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Comments by YACCS
Wednesday, July 12, 2006

How'd that happen

Yes, Commander Kos. We are doing your
bidding right away.

Thank You for Hating My Book

Published: July 12, 2006

ACTUALLY, this is good,” my editor said when my book got panned. “It’s a long review by a well-known person. It’s on a good page. It’s even got a caricature of you.”

True, the drawing made me look like a demented chicken — a fat demented chicken — but as he explained, art meant space and space meant respect and respect meant attention. As my former husband put it, quoting Dr. Johnson as is his wont, “I would rather be attacked than unnoticed.” Even in the 18th century, it seems, there was no such thing as bad publicity.

Unless, of course, it’s your own. In the days that followed, I discovered something interesting about my writer friends. Here I had thought of them as anxious and sensitive, taking to their beds, or the phone, or both, when professional setbacks came their way. How often had I had the conversation about the culture editor with a grudge dating back to the reign of Tiberius, the clueless reviewer, the publicist who stops returning your phone calls and the publisher who suggests you consider another line of work?

But that was them. My bad review was something else again: my writer friends thought it was great. It was an opportunity, a platform, a megaphone, a lemon about to be transmuted into the most ambrosial lemonade. The very things that made it bad made it good: its frivolity displayed my depth, its confusion threw into relief my steely logic, its snark showed all too clearly who the real wit was.

“Yes, it was pretty negative, and your arms looked like tree stumps,” said one friend, helpfully. “But so what? That just means you’re a star!”

“All the review did was tell the world you have a new book out,” said another friend. “It’s attention. Just watch your Amazon numbers soar.” I reminded her that she hadn’t been so cheerful when her novel was panned by that Romanian diplomat. “Oh, that,” she explained. “That was different.” Her bad review was written by an ignorant nobody. My bad review was written by a mini-celebrity. The reviewer’s semi-fame would enhance my own. Gee, I suggested, maybe I should be sending her flowers.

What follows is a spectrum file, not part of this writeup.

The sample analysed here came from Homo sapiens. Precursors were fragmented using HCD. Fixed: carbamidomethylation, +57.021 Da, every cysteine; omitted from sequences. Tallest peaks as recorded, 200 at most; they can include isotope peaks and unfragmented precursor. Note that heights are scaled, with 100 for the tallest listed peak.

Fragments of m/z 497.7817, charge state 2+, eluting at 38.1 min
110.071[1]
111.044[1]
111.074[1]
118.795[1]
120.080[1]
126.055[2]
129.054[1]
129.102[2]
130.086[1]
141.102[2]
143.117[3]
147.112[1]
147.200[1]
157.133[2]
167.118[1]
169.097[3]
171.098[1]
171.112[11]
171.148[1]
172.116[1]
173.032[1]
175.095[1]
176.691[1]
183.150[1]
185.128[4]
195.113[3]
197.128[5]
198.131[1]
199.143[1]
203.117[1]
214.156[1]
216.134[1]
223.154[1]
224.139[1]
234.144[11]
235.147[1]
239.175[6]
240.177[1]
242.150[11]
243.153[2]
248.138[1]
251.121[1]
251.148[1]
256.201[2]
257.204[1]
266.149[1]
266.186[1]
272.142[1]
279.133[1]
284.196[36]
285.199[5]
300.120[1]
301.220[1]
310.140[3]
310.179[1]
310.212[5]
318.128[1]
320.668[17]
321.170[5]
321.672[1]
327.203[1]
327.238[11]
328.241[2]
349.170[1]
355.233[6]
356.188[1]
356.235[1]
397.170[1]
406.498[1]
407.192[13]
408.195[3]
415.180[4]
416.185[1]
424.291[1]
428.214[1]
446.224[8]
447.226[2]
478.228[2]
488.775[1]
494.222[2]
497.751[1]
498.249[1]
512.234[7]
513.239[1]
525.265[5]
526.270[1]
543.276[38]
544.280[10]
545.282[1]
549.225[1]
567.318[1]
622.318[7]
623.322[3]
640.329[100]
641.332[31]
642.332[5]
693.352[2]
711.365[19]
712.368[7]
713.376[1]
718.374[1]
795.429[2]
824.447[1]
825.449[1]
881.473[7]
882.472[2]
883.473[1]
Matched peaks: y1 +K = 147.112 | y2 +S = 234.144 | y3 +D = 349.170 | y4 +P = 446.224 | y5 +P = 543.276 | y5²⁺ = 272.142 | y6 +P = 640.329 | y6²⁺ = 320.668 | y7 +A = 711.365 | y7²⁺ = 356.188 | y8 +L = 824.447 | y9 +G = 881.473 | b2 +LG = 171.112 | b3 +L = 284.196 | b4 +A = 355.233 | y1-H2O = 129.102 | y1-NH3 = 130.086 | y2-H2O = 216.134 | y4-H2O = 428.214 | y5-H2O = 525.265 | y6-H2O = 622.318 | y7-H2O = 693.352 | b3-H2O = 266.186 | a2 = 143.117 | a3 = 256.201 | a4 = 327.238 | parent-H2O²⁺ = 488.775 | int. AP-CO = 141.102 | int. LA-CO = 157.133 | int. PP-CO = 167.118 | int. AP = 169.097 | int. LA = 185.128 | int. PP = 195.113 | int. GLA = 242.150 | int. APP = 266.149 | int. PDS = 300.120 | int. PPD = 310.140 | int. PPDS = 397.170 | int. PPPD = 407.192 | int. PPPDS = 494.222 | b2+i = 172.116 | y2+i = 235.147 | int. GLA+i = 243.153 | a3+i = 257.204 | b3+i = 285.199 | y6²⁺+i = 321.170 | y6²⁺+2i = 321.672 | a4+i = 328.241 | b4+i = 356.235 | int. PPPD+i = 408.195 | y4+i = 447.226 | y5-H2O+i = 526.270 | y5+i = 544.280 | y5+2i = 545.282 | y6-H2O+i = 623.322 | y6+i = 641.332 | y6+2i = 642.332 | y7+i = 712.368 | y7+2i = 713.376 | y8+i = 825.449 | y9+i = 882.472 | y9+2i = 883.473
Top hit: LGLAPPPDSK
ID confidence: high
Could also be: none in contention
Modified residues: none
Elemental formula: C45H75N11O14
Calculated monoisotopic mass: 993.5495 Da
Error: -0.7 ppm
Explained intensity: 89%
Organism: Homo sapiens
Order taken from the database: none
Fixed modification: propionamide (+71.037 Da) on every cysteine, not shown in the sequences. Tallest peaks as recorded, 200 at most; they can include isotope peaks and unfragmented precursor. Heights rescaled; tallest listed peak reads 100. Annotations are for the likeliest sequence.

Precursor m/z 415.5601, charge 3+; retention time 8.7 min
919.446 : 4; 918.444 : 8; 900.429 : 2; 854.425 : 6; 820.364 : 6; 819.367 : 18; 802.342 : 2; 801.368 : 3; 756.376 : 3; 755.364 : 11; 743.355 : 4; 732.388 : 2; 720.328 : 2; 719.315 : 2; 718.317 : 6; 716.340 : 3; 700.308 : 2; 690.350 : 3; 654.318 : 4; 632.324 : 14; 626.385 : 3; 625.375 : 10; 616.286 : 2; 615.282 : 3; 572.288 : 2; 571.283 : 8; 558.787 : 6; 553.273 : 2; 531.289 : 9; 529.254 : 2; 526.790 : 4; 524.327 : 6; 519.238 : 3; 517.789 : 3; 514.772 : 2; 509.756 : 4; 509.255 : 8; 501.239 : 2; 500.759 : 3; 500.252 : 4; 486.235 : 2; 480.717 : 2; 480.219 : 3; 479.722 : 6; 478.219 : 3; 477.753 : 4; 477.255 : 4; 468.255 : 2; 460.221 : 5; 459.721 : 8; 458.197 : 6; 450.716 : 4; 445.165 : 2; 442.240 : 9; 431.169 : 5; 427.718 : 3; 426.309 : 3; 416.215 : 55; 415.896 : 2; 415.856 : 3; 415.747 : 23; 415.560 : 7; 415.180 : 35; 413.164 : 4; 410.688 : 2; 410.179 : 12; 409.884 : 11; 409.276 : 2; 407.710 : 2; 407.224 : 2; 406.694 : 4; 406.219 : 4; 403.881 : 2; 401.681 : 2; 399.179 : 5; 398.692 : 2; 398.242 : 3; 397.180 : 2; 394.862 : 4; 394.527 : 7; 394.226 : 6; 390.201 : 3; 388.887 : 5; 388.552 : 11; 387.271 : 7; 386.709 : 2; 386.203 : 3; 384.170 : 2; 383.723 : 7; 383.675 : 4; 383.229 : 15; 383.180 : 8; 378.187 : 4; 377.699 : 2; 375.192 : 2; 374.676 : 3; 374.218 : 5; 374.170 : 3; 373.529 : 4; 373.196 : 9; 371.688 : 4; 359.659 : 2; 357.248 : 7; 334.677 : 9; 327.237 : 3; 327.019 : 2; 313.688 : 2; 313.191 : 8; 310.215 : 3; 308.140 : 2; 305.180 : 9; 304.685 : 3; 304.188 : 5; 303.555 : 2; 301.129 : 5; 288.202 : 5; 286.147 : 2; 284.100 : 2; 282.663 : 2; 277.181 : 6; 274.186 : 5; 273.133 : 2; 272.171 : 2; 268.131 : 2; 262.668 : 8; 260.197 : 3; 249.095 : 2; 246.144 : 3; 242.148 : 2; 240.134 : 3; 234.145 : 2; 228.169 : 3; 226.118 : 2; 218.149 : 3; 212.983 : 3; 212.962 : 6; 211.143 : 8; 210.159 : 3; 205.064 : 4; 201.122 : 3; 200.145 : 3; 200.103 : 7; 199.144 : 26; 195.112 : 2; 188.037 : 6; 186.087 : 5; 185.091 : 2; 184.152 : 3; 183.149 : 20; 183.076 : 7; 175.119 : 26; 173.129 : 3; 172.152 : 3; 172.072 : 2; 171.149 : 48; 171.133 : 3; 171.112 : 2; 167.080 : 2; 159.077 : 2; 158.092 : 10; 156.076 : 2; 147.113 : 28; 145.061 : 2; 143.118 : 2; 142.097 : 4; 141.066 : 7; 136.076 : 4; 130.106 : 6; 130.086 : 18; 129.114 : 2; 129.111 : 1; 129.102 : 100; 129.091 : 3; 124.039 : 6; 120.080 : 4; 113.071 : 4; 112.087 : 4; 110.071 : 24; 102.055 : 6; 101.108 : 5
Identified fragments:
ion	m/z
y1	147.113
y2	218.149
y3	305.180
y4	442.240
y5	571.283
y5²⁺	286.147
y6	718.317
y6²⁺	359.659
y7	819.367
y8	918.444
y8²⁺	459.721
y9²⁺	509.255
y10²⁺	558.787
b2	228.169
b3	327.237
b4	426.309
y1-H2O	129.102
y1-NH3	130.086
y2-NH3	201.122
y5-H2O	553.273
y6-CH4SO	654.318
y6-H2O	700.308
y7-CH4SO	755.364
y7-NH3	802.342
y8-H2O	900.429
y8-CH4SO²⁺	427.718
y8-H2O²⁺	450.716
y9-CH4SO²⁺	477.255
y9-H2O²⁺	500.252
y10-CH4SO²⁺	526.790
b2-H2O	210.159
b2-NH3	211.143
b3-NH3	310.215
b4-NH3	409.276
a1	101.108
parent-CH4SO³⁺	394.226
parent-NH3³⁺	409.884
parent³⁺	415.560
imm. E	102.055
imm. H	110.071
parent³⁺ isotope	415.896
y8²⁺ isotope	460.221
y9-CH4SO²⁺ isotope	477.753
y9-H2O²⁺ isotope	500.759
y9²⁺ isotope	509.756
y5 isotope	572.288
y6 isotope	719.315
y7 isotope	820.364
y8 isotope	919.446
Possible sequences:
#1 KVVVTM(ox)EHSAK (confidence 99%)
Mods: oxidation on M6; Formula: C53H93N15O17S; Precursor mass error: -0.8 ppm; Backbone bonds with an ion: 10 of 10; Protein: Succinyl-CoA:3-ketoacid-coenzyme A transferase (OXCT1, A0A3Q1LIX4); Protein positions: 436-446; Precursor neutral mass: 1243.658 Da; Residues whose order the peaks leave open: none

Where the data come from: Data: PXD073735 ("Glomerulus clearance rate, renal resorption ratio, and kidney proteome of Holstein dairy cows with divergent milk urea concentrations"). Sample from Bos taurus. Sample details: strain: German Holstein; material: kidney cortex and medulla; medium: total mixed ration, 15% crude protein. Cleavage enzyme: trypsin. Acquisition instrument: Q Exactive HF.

Of course, like every writer, I had been obsessively monitoring the sales ranking on my page since well before publication, ignoring the advice of my friend the historian. (“Don’t look at Amazon, whatever you do! After they dredged up that Welsh farmer to review my book, it was like watching Enron stock implode.”) By judiciously purchasing one book an hour — something I was going to do anyway, I have free shipping and a lot of relatives — I had managed to raise my rating from 101,333 at 2:25 on June 17 to 6,679 at midnight — a staggering advance of 94,636 places at a cost of only $110.60.

Apparently there is such a thing as bad publicity, and that’s bad publicity that people don’t know about. That problem though, I could fix. I wrote up an e-mail message describing my new book, with a comical lament about my bad review and a link so people could read it for themselves, and I sent it off to my entire address book. Then, just to get the ball rolling I ordered a copy for a friend of my father’s who lives in Hawaii and one for a Legal Aid lawyer I’d met on the train. Sure enough, by the end of the day I had advanced to 1,314. If you take out Dan Brown, I was practically a best seller.

And all it took was $256.68 — and a really bad review.

Dear Ms. Pollitt,

Your recent success was not accidental, but a byproduct of some internecine warfare among the blogofascists attacking someone who had broken our demanding group think.

We ceaselessly mocked the rather clueless review from Ms. Cox incessently and dug up the review of her book. We are mystified why she was assigned to review your book. but since she was, the blogfascist command struck hard and fast.

All Hail Kos.

posted by Steve @ 12:18:00 AM

12:18:00 AM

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